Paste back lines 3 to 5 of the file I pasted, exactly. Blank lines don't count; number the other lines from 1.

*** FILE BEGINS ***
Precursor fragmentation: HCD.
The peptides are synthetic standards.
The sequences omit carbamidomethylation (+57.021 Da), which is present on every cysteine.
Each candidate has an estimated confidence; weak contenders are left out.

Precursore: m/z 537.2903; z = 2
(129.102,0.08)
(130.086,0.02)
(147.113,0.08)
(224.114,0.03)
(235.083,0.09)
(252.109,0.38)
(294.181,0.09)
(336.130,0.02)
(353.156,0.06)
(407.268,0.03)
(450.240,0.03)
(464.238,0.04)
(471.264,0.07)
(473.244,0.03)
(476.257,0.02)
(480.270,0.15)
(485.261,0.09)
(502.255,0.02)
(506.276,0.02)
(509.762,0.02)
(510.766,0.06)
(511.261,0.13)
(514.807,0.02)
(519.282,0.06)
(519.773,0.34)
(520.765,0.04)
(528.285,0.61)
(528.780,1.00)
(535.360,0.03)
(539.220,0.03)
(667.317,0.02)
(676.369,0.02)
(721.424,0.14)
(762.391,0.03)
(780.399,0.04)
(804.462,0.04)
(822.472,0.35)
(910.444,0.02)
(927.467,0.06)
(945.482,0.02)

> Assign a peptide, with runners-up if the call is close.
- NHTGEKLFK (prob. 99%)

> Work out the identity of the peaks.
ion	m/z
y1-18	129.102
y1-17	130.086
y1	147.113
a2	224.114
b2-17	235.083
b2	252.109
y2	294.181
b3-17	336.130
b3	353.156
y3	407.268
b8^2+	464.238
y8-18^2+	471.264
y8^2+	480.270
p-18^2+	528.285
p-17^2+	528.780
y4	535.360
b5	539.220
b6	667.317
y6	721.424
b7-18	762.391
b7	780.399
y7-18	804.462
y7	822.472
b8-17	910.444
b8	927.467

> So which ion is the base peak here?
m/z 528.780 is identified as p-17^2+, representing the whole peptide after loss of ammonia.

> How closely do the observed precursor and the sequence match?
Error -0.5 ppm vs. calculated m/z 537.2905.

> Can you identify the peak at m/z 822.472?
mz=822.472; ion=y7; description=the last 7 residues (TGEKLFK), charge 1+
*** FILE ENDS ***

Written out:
The sequences omit carbamidomethylation (+57.021 Da), which is present on every cysteine.
Each candidate has an estimated confidence; weak contenders are left out.

Precursore: m/z 537.2903; z = 2